Creativity is King

I was recently watching a video where record producer Warren Huart was talking about how when it comes to music production: Creativity is King.  And I couldn’t agree with him more.  It is important for us to stop focusing so much on the gear and to start focusing more on the song.

Now I’m not going to lie.  There is a lot of gear that I have my eye on.  But I don’t let the limitations of my gear get in the way of recording and mixing songs.  In many ways, it may actually be beneficial to have gear limitations, as it forces creativity.

“Creativity is the power to connect the seemingly unconnected.” – William Plomer

When it comes to producing music, a lot of innovative and pioneered techniques came from creative accidents and limitations.  Go and listen to some of the music recorded in the ’60s and ’70s.  They had many technological limitations back then, yet they were creatively able to get everything recorded and mixed down to one mono or stereo track.  This resulted in a lot of creatively recorded and mixed songs that still hold up to this day.

There have been songs that I have mixed or produced where I didn’t particularly like the sound of certain elements.  These songs weren’t recorded in the best rooms or with the best gear, but instead of focusing on that, I focused on building everything around those limitations.  I embraced the aesthetics and character of the room and created an advantage out of a disadvantage.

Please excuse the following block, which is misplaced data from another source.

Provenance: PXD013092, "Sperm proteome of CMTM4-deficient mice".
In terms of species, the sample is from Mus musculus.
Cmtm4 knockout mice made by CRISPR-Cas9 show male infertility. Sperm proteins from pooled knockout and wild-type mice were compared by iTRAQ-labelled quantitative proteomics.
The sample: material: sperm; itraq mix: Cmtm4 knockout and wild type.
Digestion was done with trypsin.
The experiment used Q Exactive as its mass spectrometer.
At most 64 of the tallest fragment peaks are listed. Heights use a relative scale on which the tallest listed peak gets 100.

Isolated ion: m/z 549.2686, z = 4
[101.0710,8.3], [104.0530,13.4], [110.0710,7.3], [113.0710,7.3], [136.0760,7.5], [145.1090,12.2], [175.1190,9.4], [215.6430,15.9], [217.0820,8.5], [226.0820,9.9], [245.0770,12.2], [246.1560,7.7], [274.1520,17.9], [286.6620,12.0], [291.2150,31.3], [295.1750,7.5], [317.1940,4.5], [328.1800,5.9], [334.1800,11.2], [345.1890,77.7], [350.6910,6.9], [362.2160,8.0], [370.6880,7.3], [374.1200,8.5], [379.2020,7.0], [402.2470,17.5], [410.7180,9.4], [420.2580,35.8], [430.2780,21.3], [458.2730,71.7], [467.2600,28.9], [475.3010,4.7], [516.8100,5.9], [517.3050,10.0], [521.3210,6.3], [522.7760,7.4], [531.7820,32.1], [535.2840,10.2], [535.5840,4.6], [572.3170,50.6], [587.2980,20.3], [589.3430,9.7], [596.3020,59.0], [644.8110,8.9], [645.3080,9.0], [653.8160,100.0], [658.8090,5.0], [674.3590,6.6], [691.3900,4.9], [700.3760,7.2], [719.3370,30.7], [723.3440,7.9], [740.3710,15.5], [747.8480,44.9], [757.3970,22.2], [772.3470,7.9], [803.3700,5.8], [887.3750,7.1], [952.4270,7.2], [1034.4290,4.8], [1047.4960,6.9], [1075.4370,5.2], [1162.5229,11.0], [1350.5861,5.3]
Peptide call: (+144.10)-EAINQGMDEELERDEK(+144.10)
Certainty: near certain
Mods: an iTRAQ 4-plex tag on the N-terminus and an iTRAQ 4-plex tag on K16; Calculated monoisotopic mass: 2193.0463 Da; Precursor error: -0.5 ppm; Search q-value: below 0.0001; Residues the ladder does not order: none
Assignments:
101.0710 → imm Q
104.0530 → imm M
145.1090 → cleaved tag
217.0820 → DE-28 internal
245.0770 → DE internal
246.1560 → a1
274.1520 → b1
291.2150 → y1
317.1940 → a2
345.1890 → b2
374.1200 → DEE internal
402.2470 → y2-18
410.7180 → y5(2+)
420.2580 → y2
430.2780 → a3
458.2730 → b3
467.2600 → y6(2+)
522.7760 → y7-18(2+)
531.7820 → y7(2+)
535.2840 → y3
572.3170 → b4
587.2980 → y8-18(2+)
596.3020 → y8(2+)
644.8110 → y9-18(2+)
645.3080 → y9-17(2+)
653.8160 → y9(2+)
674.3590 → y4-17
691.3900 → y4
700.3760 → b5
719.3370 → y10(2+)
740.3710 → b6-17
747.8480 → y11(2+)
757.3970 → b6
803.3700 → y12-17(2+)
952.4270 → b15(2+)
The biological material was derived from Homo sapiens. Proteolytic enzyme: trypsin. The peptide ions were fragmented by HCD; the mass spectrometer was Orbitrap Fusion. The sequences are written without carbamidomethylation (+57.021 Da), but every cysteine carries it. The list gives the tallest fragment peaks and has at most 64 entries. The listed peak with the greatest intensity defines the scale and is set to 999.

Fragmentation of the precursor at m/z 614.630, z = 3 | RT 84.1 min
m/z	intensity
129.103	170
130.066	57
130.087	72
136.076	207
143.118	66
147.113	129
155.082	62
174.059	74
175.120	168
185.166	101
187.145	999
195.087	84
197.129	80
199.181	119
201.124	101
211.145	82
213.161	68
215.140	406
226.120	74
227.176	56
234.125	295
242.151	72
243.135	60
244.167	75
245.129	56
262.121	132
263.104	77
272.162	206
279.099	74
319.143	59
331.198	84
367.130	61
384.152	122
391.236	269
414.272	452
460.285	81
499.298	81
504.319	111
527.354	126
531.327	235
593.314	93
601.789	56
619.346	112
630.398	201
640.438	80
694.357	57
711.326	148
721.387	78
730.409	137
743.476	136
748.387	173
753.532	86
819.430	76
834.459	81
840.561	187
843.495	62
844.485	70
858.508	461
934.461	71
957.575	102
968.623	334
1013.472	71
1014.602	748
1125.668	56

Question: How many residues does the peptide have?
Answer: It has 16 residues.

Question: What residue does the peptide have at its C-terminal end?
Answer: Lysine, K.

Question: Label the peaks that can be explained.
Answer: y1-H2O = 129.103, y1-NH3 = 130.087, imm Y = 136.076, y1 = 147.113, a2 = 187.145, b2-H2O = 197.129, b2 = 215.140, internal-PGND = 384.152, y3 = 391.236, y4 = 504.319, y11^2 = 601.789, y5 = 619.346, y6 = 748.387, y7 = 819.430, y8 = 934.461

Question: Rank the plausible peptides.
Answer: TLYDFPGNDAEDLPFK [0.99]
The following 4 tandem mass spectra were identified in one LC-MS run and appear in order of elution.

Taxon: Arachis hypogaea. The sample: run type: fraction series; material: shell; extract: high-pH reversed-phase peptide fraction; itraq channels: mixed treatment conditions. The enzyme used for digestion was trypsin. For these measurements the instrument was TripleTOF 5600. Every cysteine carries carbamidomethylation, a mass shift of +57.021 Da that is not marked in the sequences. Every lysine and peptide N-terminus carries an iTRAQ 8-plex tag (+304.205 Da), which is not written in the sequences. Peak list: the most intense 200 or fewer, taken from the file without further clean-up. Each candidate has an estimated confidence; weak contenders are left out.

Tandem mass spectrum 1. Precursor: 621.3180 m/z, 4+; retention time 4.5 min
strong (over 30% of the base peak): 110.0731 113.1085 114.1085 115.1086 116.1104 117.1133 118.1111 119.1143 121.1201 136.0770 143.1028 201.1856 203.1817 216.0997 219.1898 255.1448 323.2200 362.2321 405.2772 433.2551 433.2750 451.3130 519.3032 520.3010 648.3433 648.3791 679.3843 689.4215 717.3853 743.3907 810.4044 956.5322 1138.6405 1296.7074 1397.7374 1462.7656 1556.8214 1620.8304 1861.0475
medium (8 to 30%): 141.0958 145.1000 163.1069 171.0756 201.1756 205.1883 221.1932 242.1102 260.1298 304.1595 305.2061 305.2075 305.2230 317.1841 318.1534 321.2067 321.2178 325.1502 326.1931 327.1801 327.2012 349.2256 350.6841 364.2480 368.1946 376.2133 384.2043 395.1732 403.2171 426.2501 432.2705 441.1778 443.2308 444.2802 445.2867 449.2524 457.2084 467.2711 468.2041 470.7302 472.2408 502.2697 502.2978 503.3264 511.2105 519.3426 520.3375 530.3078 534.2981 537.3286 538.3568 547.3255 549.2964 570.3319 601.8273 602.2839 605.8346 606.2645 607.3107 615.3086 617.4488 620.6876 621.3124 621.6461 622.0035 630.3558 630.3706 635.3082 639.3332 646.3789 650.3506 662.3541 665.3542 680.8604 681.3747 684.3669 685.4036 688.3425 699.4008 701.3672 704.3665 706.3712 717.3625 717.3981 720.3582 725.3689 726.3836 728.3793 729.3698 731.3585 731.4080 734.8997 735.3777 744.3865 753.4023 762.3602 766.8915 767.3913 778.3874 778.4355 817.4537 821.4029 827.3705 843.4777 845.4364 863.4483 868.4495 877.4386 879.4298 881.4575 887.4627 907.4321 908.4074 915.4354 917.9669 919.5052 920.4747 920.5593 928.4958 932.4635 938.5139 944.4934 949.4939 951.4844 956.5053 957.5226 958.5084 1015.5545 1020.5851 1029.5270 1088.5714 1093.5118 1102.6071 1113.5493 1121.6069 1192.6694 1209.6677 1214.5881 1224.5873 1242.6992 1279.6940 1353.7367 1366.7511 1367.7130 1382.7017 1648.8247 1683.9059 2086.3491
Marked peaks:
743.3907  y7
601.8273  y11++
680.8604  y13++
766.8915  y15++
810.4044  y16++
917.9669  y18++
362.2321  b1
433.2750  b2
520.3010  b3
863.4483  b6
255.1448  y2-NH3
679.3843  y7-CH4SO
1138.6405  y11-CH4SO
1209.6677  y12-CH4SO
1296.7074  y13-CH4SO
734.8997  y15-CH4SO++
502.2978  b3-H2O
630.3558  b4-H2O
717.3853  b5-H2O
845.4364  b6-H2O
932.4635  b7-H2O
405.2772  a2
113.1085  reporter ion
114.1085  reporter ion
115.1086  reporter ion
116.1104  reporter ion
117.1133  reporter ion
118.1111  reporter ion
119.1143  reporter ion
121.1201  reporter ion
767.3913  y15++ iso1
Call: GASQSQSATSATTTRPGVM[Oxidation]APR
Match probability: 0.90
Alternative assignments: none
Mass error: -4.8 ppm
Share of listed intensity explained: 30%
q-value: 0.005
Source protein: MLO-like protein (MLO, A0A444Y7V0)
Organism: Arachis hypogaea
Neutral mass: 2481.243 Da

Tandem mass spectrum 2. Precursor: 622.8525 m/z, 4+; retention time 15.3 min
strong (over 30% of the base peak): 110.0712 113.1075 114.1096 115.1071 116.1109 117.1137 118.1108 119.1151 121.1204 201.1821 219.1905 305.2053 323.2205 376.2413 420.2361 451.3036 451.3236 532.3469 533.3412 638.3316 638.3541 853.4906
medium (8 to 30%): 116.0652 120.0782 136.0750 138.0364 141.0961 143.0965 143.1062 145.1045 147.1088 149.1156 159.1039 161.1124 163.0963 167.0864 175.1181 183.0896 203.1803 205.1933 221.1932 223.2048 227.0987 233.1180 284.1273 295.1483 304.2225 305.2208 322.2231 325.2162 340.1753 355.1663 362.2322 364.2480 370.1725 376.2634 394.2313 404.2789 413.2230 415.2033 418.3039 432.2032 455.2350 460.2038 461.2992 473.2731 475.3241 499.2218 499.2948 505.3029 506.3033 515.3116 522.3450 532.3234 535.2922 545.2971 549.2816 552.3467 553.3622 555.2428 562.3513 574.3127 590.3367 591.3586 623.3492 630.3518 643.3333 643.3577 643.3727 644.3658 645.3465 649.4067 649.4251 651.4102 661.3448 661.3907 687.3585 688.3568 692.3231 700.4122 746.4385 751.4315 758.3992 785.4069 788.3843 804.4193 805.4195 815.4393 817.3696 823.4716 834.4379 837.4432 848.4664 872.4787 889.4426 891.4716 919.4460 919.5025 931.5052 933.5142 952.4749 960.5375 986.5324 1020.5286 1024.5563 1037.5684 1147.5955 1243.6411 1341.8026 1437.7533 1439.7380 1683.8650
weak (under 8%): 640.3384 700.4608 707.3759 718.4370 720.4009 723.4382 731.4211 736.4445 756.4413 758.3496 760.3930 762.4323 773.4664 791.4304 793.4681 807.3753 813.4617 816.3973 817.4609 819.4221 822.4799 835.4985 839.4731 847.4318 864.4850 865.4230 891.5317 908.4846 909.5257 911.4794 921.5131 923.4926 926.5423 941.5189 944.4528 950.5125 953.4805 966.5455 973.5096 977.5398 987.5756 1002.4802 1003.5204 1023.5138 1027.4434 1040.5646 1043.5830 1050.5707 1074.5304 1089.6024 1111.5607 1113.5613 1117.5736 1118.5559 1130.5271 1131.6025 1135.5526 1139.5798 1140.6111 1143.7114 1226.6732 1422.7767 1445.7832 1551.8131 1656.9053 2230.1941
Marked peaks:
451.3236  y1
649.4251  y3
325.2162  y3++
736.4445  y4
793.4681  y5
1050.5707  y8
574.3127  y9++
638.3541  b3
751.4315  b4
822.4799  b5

Creativity and great ideas will always trump equipment.  There are so many artists that I listen to their old demos and EPs and I still get goose bumps.  Now, do these recordings sound rough?  Yes!  But instead of running away from a rough/gritty sound, they embraced it.  They also prioritized and focused on capturing an emotion, a vibe, and (most importantly) a great performance.  This is important as those three elements are paramount, as they are the core components of recording a great song.

I believe that a great song will still shine even in a less than stellar recording.  A bad song, however, will still sound bad regardless of where it’s been recorded or how much was spent on recording it.  You can have the best gear in the world, but no amount of processing will save a poorly arranged song.

So if you are recording something and it isn’t sounding quite the way you want it to, try getting creative.  Try embracing your limitations and try finding a new and different way to record the same thing with the same gear.  Perhaps you can try changing the room that you are recording in.  Perhaps you can try a different microphone or a different microphone position.  No matter what you decide to do just make sure you do something.  The worst thing you can possibly do for your progress and growth is waiting for everything to fall into place.

You are going to learn a lot more through experience and failure than you will through waiting for the right piece of gear to “save” your recordings.  Just make sure that you are focused on the process and know that your recordings will get better over time.  Because at the end of the day the emotion, vibe, and performance are what matter most.  Everything else is just icing on the cake.

Stay creative, stay encouraged, stay inspired, and stay motivated.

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